Water Pollution

Question No. 173 answered with Question No. 147.

Questions (171, 172)

Bernard Durkan

Question:

171. Deputy Bernard J. Durkan asked the Minister for the Environment, Community and Local Government the extent to which river or waterway pollution has been reported or detected in each of the past four years to date; and if he will make a statement on the matter. [45315/13]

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Bernard Durkan

Question:

172. Deputy Bernard J. Durkan asked the Minister for the Environment, Community and Local Government the degree to which monitoring continues to take place in respect of air and water pollution; if particular trends have become noticeable arising from same; and if he will make a statement on the matter. [45317/13]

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Written answers (Question to Environment)

I propose to take Questions Nos. 171 and 172 together.

In respect of monitoring of water quality, the EPA, local authorities, Inland Fisheries Ireland and the Marine Institute all monitor rivers, lakes, transitional and coastal waters, and groundwater quality under the Water Framework Directive on a three-year cycle. This extensive monitoring programme provides a good overview of current water quality and trends as they develop.

Water quality trends emerging in recent years include a notable decline in the incidence of serious pollution events from 39 sites in the 2004-2006 period, to 20 sites in the 2007-2009 period and currently down to 11 sites. There has also been a stabilisation in the length of river channel regarded as unpolluted, at approximately 71% of the length surveyed. However, the period has also been marked by a steady decline in the number of river sites at high ecological status.

The 2013 surveys are currently under way and a new national update for 2010-2012 will be available by early 2014. In the meantime, this year the EPA has published regional reports covering the south east, Louth/Monaghan and Galway/Mayo/Sligo, including information from 2012 monitoring.  The EPA and local authorities respond to water quality incidents and complaints on an ongoing basis. Details of recent incidents are available on the EPA website and can be accessed at: http://www.epa.ie/news/incidents/recent. Additional information is available at: http://www.epa.ie/pubs/reports/indicators/00061_EPA_SoE_2012.pdf. Comprehensive reports on water quality are published every three years by the EPA and are available for download at http://www.epa.ie/pubs/reports/water/waterqua.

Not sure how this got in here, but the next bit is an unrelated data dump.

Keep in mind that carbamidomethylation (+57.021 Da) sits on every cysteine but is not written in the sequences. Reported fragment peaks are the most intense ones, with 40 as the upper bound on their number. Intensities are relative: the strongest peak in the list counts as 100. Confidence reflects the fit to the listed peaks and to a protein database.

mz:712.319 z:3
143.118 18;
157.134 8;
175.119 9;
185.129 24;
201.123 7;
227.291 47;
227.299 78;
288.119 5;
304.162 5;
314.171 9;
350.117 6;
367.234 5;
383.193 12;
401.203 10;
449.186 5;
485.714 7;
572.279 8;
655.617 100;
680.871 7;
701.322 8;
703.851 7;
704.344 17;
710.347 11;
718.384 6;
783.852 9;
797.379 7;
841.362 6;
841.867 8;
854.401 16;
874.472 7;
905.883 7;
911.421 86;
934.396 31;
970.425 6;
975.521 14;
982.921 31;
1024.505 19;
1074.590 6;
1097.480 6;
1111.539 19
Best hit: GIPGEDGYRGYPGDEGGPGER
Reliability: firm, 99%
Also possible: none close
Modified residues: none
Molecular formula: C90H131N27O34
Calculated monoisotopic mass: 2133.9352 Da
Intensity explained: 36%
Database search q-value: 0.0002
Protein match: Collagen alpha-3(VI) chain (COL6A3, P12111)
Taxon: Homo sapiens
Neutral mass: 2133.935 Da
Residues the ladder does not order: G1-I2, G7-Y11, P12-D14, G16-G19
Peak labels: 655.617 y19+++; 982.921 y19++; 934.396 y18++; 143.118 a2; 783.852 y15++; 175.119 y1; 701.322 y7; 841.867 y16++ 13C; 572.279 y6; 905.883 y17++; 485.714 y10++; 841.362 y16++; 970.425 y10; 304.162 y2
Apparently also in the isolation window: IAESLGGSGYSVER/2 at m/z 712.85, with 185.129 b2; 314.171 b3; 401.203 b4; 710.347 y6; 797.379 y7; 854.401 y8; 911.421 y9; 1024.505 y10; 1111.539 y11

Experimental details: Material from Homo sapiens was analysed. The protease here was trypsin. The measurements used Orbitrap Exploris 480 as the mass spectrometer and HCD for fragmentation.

The ambient air quality monitoring programme in Ireland is carried out to meet the requirements of EU Directive 2008/50/EC on ambient air quality and cleaner air for Europe, also known as the CAFÉ Directive. The Directive requires that certain minimum levels of monitoring are conducted for the purpose of assessment and management of air quality. The EPA has responsibility for the monitoring of air quality in Ireland, and monitors a range of atmospheric pollutants based on data obtained from the 29 monitoring stations that form the national ambient air quality network.

The EPA also publishes an annual report on air quality, based primarily on the monitoring requirements of the CAFÉ Directive. The most recent report, Air Quality in Ireland 2012 – Key Indicators of Ambient Air Quality, was published in September 2013 and provides an assessment of air quality in Ireland for 2012, compared to the CAFÉ Directive standards as well as, for the first time, assessments in relation to more stringent World Health Organisation (WHO) air quality guidelines for the protection of human health.

Downward trends have been identified for many pollutants and Ireland currently meets all EU standards for air quality but exceeds WHO air quality guidelines for particulate matter. Particulate matter levels in Ireland are of concern, particularly during the winter heating season, when people's choice of fuel can impact directly on the air quality in their locality and can thus impact on health. To maintain our good standard of air quality and ensure that in the future our air will be healthy and clean, Ireland must continue to implement and enforce the ban on bituminous coal. Households and businesses should use more efficient methods to burn fuel and shift from solid fuel to cleaner alternatives, while also striving to reduce the demand for energy consumption.

Levels of nitrogen oxides (NOX) at traffic-impacted city centre areas may also be a challenge in the future. Ireland must reduce traffic emissions through implementing policies to reduce travel demand, increase the use of alternatives to the private car such as cycling, walking, and public transport and improve the efficiencies of motorised transport.